[2] Restatement ( Second) of Contracts § 2(1) and § 24, Comment a.

[3] Shearer, “How Could It Hurt To Ask? The Ability To Clarify Cost/Price Proposals Without Engaging in Discussions,” 39 Pub. Cont. L.J. 583, 596–97 (Spring 2010) (footnotes omitted). 

[4] See Edwards, “Streamlining Source Selection by Improving the Quality of Evaluation Factors,” 8 N&CR ¶ 56; and Edwards, “Still Waiting for a Reformed and Streamlined Acquisition Process: Another Essay-Writing Contest,” 22 N&CR ¶ 47, asserting that source selection too often is based on essay-writing contests.

[5] See Jacobs Tech., Inc., v, United States, 131 Fed. Cl. 430 (2017); EDC Consulting, LLC, Comp. Gen. Dec. B-414175.10, 2017 CPD ¶ 185.

Vern Edwards

This blog post is adapted from an article I wrote for the June 2017 issue of The Nash & Cibinic Report.

Copyright 2017 is by Thomson Reuters.

         After the attack on Pearl Harbor on December 7, 1941, it took the United States 1,366 days to defeat Japan and receive its formal surrender on the U.S.S. Missouri on September 2, 1945. Thus far, it has taken the United States Army 1,416 days and counting to award a contract for support services at its Yuma Proving Ground. In the course of that procurement the Army has so far made three source selection decisions and suffered four protests to the Government Accountability Office and four protests to the U.S. Court of Federal Claims. The Army has taken corrective action twice and has proposed to do so a third time. It has had two different source selection authorities, two different chairs of the source selection evaluation board, and three contracting officers. The source selection was still underway as of the end of March 2017. The Yuma Proving Ground service procurement is evidence of two problems that plague Government contracting: first, a failure of professional competence and second, the continuation in the 21st Century of a 19th Century procurement system under the Competition in Contracting Act of 1984 (CICA) as amended.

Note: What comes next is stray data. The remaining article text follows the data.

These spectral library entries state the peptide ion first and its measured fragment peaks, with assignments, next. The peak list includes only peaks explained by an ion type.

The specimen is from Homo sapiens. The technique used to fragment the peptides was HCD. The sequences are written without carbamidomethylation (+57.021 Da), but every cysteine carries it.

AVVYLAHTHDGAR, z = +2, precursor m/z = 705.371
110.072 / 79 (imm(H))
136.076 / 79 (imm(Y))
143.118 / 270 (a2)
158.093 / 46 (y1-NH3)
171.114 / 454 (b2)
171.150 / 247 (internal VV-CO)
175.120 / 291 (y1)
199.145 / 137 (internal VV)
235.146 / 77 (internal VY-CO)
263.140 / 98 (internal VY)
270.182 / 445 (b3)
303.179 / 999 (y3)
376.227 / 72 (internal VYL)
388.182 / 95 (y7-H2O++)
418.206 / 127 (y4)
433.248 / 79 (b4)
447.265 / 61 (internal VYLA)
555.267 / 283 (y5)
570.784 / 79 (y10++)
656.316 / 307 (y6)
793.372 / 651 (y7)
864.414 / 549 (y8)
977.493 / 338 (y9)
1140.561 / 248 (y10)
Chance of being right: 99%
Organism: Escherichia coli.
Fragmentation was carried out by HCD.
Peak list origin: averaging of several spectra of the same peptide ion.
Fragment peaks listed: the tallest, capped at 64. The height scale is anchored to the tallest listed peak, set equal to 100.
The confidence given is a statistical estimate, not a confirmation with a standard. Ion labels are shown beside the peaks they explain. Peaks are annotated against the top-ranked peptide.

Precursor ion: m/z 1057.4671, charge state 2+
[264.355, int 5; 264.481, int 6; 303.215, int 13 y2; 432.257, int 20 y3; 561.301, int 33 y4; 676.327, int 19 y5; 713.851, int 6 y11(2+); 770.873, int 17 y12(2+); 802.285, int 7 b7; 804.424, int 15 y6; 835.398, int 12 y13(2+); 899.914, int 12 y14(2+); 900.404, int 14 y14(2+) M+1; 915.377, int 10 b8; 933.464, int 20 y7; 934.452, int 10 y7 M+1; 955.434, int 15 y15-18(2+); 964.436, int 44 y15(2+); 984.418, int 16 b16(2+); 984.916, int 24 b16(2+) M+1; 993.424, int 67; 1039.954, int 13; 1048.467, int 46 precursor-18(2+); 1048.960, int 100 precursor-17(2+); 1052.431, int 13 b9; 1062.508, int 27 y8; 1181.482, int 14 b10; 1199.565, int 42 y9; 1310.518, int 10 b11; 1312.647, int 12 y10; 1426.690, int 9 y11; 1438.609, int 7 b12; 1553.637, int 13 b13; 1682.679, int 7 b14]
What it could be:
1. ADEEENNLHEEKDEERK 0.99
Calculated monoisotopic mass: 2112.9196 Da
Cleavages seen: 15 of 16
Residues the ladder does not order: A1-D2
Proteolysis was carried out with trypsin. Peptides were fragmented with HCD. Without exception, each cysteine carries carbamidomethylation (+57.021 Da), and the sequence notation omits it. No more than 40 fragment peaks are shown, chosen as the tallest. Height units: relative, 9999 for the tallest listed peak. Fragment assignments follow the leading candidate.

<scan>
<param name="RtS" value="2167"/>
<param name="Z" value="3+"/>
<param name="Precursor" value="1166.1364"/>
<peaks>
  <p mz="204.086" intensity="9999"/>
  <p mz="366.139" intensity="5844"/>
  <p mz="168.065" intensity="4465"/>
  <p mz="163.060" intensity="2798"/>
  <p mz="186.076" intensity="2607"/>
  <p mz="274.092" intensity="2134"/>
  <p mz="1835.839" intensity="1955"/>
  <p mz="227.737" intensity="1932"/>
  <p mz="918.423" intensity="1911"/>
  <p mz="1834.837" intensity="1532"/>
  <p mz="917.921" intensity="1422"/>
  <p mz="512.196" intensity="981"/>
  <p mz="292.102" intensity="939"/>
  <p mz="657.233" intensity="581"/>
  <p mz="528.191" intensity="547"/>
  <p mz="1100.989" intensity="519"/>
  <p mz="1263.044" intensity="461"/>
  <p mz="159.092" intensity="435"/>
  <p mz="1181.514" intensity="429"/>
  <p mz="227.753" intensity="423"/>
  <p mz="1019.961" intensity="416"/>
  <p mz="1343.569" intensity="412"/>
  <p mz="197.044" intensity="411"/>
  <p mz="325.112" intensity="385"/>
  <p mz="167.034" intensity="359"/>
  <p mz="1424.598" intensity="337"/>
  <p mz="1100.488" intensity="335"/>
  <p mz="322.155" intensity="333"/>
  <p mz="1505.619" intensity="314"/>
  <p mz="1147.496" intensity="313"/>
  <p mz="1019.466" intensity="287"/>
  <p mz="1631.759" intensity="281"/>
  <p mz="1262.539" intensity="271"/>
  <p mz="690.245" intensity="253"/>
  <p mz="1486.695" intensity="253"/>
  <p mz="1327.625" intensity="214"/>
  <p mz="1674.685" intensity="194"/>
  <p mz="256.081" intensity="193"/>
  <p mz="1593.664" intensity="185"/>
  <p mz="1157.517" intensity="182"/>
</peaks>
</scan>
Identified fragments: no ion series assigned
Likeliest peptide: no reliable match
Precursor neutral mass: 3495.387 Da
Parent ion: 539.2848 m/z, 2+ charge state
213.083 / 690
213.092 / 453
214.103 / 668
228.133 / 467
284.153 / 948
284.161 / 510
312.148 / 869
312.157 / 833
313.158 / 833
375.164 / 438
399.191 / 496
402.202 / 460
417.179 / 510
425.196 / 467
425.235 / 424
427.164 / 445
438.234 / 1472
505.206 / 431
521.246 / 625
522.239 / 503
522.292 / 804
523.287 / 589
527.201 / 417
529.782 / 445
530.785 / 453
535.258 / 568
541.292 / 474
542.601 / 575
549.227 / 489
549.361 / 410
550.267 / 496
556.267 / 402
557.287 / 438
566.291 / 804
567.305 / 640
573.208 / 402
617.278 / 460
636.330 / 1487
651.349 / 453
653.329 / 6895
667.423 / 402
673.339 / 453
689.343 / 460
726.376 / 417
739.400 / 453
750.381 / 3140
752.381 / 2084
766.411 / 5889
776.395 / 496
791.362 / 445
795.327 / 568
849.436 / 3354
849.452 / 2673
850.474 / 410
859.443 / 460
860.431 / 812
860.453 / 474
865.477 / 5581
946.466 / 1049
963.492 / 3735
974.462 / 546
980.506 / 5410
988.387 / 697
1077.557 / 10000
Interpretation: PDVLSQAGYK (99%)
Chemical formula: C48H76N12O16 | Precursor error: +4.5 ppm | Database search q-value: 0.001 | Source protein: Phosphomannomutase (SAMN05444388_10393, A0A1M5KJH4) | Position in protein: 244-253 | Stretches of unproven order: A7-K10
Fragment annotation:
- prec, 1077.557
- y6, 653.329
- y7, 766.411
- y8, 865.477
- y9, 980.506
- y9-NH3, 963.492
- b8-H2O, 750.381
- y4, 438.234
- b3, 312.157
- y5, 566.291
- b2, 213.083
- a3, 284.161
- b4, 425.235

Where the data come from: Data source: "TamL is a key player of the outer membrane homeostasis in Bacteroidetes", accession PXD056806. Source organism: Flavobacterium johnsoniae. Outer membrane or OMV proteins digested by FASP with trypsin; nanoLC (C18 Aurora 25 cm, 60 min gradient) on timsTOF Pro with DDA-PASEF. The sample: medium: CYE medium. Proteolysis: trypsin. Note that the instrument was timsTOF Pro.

As described in the latest protest decision in this saga, Jacobs Technology, Inc. and TRAX International Corp., --- Fed. Cl. ---, 2017 WL 1291795, March 31, 2017, the request for proposals, issued on May 16, 2013 and amended six times, called for a cost-plus-award-fee contract with a one-year performance period and three one-year extension options. The contractor’s job would be to support military testing. Historically, the incumbent contractor’s staff had consisted of approximately 1,234 full-time equivalents.

        The source selection evaluation factors were mission capability, past performance, small business participation, and cost. The three non-cost factors were approximately equal in importance to each other and, in the aggregate, approximately equal to cost. The RFP required offerors to submit “limited” written proposals and make oral presentations. The Army received four proposals, including one from the incumbent contractor, TRAX International Corp. It took the Army until September 10, 2014—483 days after issuance of the RFP—to make its first award, to Jacobs Technology, Inc., which it determined to have “the lowest priced offer of the most highly rated proposals.” Jacob’s evaluated probable cost was $411,678,388. The contracting officer found the incumbent’s higher evaluated cost to be unreasonable.

A Nineteenth Century Procurement Process

         It is in the CICA requirement to evaluate cost that we find a 19th Century procurement system at work to the Government’s detriment. In order to ensure that offerors had a common basis for estimating cost, the RFP required offerors to base their estimates on an historical labor “baseline” established by the Army and included with the RFP. Unfortunately, the baseline did not include crucial information, the result being that the offerors did not, in fact, estimate costs on the same basis. The Army discovered the problem during the proposal evaluation.


In June 2014, before the first contract award, two procurement officials on the “Cost Team” issued a clarification to the Source Selection Advisory Council to explain the “significant variance in cost” between the two highest-rated offerors, Jacobs and TRAX. The Army attributed the variance to a “[p]roblem” it found with the historical baseline staffing data provided in Technical Exhibit 10, item 6, specifically noting that the data did not include productive hours, average wage rates, or full-time equivalents. Thus, when Jacobs and TRAX submitted baseline staffing proposals, they took different approaches. Jacobs and TRAX each provided a baseline number of total labor hours that would be expended in the base period of the contract. Both Jacobs and TRAX also calculated the baseline total labor hours for the first year by multiplying (1) average productive labor hours per employee and (2) 1,234 employees, the figure provided in Technical Exhibit 10, item 6. See id. However, for the first prong of the equation, Jacobs’ productive labor hours per employee was [***], whereas TRAX’s productive labor hours per employee was [***]. See id. As a result, before either offeror applied any labor efficiencies that could reduce the offeror’s proposed hours, Jacobs proposed [***] total baseline hours and TRAX proposed [***] total baseline hours for the base period. This baseline number affected the cost of the proposals.